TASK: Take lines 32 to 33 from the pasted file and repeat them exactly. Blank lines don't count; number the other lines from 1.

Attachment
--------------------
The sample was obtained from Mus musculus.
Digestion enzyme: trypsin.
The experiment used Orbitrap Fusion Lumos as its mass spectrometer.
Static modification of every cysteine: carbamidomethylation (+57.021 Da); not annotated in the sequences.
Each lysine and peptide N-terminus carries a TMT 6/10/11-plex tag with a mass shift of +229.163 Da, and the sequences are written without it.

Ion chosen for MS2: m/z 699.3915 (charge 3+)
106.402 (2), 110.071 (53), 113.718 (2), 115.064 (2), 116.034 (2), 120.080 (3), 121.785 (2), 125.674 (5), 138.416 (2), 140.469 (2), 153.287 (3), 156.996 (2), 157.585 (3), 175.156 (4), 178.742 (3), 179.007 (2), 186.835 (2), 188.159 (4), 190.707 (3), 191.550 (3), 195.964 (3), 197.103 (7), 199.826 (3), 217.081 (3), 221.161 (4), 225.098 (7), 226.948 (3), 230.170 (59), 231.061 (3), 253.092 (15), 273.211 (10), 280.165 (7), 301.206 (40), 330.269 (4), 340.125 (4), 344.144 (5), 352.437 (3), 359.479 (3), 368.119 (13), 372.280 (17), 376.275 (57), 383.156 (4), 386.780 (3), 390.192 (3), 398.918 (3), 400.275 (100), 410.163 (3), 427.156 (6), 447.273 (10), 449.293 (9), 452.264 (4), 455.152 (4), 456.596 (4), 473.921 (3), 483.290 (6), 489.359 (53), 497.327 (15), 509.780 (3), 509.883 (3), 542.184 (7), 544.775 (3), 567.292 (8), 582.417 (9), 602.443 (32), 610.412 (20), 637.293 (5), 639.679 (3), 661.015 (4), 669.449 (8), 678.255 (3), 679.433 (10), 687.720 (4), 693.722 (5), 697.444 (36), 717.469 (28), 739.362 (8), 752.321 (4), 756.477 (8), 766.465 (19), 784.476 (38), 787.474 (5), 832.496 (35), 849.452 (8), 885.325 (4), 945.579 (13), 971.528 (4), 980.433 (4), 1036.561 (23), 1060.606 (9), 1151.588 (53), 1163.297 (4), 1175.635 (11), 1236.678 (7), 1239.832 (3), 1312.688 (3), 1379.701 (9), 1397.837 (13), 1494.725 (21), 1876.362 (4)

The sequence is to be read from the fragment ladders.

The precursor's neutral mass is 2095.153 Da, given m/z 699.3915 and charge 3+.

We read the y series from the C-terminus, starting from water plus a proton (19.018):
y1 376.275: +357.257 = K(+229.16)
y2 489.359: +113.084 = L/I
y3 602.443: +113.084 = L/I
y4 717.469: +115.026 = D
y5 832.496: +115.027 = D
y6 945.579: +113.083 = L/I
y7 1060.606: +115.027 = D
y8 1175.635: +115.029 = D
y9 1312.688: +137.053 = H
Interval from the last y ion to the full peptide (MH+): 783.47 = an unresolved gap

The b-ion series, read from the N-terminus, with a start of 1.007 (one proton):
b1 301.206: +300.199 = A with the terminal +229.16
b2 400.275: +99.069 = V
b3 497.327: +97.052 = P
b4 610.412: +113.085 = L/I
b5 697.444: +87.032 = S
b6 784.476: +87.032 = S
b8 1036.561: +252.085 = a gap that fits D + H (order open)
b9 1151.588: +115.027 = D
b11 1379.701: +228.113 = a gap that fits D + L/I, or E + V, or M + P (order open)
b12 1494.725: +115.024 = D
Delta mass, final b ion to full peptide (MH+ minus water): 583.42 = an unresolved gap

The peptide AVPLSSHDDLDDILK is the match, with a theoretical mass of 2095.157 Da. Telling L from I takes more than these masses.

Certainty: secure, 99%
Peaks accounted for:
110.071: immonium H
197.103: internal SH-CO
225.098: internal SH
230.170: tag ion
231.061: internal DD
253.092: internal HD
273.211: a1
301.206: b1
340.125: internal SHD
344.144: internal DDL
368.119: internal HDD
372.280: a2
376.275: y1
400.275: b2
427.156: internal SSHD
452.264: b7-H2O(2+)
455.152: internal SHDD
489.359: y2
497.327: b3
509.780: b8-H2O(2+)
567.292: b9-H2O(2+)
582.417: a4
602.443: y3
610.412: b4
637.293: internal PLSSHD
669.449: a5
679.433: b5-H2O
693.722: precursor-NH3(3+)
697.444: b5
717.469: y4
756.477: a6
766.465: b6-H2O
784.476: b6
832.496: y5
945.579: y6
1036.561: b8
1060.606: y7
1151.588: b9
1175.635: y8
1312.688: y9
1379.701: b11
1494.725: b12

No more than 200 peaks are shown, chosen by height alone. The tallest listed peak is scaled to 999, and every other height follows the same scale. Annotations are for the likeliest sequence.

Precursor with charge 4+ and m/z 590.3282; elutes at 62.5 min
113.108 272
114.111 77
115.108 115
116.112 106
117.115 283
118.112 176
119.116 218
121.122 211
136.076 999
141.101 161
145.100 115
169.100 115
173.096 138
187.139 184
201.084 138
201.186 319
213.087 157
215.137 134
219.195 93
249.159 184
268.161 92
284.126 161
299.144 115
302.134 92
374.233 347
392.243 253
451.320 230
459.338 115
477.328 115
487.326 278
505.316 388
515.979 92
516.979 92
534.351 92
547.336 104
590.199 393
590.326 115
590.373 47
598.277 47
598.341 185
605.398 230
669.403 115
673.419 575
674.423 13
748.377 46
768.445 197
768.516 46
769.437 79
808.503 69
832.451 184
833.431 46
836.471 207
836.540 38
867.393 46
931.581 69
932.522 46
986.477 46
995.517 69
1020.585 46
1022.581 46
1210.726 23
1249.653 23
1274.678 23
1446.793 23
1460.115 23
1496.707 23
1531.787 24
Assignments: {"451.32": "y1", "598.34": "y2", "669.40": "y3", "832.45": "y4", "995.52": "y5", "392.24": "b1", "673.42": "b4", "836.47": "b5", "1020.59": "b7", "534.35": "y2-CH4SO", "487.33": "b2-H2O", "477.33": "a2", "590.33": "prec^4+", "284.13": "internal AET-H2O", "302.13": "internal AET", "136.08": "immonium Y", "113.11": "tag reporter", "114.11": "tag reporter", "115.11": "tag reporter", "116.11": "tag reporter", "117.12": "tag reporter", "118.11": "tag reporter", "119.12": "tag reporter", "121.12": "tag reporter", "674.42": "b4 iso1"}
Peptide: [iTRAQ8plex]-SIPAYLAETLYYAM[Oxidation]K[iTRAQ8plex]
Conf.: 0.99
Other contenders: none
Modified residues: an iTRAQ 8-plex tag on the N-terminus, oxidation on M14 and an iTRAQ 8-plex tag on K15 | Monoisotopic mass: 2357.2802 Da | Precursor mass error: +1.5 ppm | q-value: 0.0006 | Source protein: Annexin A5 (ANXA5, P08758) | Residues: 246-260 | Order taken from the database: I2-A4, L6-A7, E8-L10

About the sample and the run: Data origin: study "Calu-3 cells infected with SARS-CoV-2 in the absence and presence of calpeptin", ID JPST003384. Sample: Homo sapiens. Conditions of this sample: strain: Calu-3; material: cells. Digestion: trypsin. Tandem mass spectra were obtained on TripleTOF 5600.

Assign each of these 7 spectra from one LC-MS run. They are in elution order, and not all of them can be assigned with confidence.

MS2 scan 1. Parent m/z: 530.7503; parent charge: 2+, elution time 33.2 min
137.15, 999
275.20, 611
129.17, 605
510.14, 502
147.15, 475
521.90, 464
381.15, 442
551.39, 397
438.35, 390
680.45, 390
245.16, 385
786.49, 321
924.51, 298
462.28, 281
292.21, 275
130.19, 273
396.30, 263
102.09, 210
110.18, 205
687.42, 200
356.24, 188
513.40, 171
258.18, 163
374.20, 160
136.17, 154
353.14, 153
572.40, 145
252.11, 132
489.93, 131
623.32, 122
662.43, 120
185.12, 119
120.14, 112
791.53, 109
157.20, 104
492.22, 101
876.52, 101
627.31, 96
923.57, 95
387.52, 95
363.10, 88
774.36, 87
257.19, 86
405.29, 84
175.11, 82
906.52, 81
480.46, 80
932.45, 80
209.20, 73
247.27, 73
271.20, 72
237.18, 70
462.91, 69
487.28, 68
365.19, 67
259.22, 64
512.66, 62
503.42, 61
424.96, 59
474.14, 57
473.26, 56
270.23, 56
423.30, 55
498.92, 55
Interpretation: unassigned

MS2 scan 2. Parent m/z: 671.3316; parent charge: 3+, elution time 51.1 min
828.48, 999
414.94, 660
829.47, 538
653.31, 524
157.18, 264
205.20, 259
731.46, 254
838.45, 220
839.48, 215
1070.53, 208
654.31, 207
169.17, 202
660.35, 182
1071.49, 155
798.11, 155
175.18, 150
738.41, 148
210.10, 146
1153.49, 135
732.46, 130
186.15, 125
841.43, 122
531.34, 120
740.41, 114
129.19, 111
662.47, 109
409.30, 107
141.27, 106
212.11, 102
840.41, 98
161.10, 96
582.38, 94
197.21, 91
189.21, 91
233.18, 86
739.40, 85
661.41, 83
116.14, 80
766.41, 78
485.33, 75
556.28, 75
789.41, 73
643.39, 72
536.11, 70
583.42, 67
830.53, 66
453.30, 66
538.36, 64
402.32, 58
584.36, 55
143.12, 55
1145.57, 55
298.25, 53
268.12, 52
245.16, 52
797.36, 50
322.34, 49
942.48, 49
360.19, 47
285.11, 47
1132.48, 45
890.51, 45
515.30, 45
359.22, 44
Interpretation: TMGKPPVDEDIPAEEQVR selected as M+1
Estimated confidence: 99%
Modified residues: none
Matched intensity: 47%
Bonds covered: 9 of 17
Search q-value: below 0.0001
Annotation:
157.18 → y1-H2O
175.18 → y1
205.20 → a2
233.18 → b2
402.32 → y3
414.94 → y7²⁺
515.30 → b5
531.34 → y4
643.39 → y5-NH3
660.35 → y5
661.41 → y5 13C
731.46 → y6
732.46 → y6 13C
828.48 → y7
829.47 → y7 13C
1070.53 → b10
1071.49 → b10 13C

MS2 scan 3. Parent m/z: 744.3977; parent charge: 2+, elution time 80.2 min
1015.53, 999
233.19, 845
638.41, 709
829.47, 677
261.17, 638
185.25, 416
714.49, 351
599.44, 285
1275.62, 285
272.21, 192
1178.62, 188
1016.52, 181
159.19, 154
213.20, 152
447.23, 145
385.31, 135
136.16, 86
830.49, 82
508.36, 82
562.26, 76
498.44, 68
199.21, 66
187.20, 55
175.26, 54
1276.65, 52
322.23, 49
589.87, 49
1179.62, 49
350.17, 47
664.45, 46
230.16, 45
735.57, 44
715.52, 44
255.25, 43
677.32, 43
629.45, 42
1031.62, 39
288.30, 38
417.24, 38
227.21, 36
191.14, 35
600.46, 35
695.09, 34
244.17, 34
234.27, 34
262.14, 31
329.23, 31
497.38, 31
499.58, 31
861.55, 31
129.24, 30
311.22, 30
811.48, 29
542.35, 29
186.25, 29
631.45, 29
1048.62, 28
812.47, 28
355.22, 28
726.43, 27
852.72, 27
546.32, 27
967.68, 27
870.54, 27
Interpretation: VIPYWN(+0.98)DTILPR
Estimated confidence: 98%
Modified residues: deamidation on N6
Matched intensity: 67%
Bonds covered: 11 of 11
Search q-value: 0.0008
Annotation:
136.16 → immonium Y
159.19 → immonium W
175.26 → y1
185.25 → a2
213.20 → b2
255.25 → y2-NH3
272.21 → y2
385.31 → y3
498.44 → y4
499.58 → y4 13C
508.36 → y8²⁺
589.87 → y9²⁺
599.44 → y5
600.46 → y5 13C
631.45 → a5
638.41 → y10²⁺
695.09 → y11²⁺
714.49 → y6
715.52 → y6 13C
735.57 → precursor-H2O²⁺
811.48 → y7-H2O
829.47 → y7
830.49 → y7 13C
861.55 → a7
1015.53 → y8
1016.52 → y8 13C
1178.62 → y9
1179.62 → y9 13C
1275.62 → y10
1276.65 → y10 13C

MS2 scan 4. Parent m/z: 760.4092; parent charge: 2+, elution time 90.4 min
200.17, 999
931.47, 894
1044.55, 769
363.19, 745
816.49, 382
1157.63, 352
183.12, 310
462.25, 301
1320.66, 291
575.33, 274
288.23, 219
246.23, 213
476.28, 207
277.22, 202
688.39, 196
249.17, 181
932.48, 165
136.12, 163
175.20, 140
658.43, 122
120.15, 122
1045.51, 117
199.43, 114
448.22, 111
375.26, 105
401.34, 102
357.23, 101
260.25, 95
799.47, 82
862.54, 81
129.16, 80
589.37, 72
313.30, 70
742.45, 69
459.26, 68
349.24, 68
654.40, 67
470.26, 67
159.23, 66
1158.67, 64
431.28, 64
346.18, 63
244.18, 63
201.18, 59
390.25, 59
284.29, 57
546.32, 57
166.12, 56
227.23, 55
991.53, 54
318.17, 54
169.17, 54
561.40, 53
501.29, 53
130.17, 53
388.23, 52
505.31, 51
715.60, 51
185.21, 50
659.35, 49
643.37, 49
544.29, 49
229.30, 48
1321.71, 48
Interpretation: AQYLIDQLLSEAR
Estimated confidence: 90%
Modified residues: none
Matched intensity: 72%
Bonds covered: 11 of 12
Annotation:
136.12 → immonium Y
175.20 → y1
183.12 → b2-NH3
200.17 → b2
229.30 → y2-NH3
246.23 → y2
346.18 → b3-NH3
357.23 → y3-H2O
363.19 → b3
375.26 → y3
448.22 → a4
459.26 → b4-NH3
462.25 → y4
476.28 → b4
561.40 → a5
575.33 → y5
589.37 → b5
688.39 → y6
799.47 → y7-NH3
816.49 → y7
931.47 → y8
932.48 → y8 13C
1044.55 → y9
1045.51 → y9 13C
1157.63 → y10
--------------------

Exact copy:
Delta mass, final b ion to full peptide (MH+ minus water): 583.42 = an unresolved gap

The peptide AVPLSSHDDLDDILK is the match, with a theoretical mass of 2095.157 Da. Telling L from I takes more than these masses.